There is no doubt that Watford have been failing this season. The Championship’s pre-season promotion favourites sit 10th and have won one of their last seven league games – and that thanks to a goal deep into stoppage time. Having kept hold of João Pedro and Ismaïla Sarr, two forwards whose combined value has been estimated at upwards of £50m, they have been outscored by 14 sides and had more shots on target than only three. Performances have been incoherent and wildly unimpressive, with the Hornets’ possession consisting largely of central defenders passing the ball among themselves until the crowd grows restless and one of them in desperation shanks it straight to the opposing goalkeeper.
Yet still fans reacted with fury to the dismissal of their manager of 10 league games, Rob Edwards, on Monday. Not because they have appreciated his tactical stylings but because they have grown tired of the club’s constantly spinning managerial carousel and know that blame for the team’s poor start has to be shared. And more than anything because they had been encouraged to believe that he would be allowed to stay and to grow, to put together a play of several acts. Yet here was the curtain falling after little more than the prologue.
“We had hidden behind relative success, but it wasn’t significant success,” the chairman and chief executive, Scott Duxbury, said in June of the process that led to Edwards’ appointment. “What we needed was continuity behind a coach that we believe in and the supporters believe in. We also wanted somebody who could grow with us. We know that we could not carry on as we were. Watford Football Club needed its culture back. In Rob Edwards, we have appointed a manager we all totally believe in, and a manager who will lead and drive that change. We will be supporting Rob Edwards come hell or high water.”
But not, it turns out, come late September. Not even, in fact, in the summer transfer window, which closed upon a flimsy and top-heavy squad bereft of anyone who could perform the wing-back roles that had been crucial to Edwards’ success at Forest Green Rovers. (Over the last few years the club’s transfer dealings have been strange, with some brilliant signings – Yaser Asprilla, the young Colombian midfielder with a wand of a left foot, looks like the latest – but several others that have bordered on the inexplicable, and a puzzlingly high-spend on agent fees).
It was notable that the brief quote in the statement announcing Slaven Bilic as Edwards’ successor came from the club’s normally taciturn owner, Gino Pozzo; given his pronouncements of the early summer Duxbury could hardly have done the welcoming, and he will surely appreciate that one of the casualties of this decision is his own credibility. Another is the fans’ faith in Pozzo, who in 2012 rescued Watford from the toxic ownership of Laurence Bassini and three years later delivered them to the Premier League. This now is a club where every bond is unravelling.
Even last season, when the squad was poor, managerial appointments bizarre, performances and results dismal, this was the deeper and greater issue. Relegation in 2020 and promotion a year later had been witnessed only by empty stands. These teams, even the one that won 14 of its last 18 games on its way back up, were not very good, entertainment was poor and emotional investment impossible at a distance. The connections between the key groups upon which any club depends – board and team and fans – frayed and tore. Nothing was done to repair them as crowds returned to games and Xisco Muñoz was replaced by Claudio Ranieri and then Roy Hodgson. Instead these groups came to realise that they didn’t actually have much in common any more – and that, for any club, is a real problem.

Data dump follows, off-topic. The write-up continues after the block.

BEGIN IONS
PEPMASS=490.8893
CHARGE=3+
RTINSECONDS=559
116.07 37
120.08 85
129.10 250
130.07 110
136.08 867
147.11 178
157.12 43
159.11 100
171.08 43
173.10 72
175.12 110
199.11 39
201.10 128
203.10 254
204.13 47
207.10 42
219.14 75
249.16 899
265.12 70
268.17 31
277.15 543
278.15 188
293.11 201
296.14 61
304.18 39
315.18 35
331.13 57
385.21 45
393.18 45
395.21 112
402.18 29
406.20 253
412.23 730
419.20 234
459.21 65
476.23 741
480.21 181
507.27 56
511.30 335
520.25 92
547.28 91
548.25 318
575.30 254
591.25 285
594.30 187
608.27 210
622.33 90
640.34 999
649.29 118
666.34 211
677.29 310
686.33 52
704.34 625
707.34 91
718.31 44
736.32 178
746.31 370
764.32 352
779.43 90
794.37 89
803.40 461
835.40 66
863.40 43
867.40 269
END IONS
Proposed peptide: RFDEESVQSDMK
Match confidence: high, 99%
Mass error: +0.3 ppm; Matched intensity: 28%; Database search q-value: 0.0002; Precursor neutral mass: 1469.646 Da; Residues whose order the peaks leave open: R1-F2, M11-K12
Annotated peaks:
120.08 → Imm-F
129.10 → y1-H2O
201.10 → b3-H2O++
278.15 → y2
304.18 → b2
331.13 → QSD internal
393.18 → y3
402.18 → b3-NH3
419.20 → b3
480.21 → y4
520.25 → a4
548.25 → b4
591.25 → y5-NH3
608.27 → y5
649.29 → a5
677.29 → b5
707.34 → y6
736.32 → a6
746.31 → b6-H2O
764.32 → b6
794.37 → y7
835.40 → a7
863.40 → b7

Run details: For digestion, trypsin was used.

Last season was characterised by meek performances, and by players who emerged from the dressing-room before each match as if desperate to be first back into it when it ended. Managers, too: after relegation was confirmed at Selhurst Park, Hodgson, the grimmest and most graceless of the 16 coaches so far sacked by Pozzo, applauded the home fans and completely ignored his own. For most Watford supporters perhaps the strangest thing about a season that featured a remarkable run of 11 successive home defeats was how little it hurt. More than anything, it was boring.
When it ended they voted to give the player of the season award to Hassane Kamara, an Ivorian left-back who arrived in January, scored one goal and made no assists but played wholeheartedly and occasionally acknowledged their existence. It was a decision that made sense only as a desperate plea for attention and for people who give the impression that they are keen to build relationships and reputations rather than just personal fortunes. Duxbury seemed to have heard them – “What happened last season,” he said, “was almost an epiphany”. But inside Pozzo’s head, the carousel kept spinning.
Bilic could yet turn the season around, and there is enough attacking talent in the squad for promotion still to be a realistic target. What he must do – what any of Watford’s revolving cast of coaches has needed to do – is instil in the team a clear identity, and for that identity to remain consistent, and for the same coach to remain employed long enough for supporters to reengage. Recent experience suggests this is unlikely. At Vicarage Road, like Greenland in midwinter, there is never much time between the new dawn and the sunset.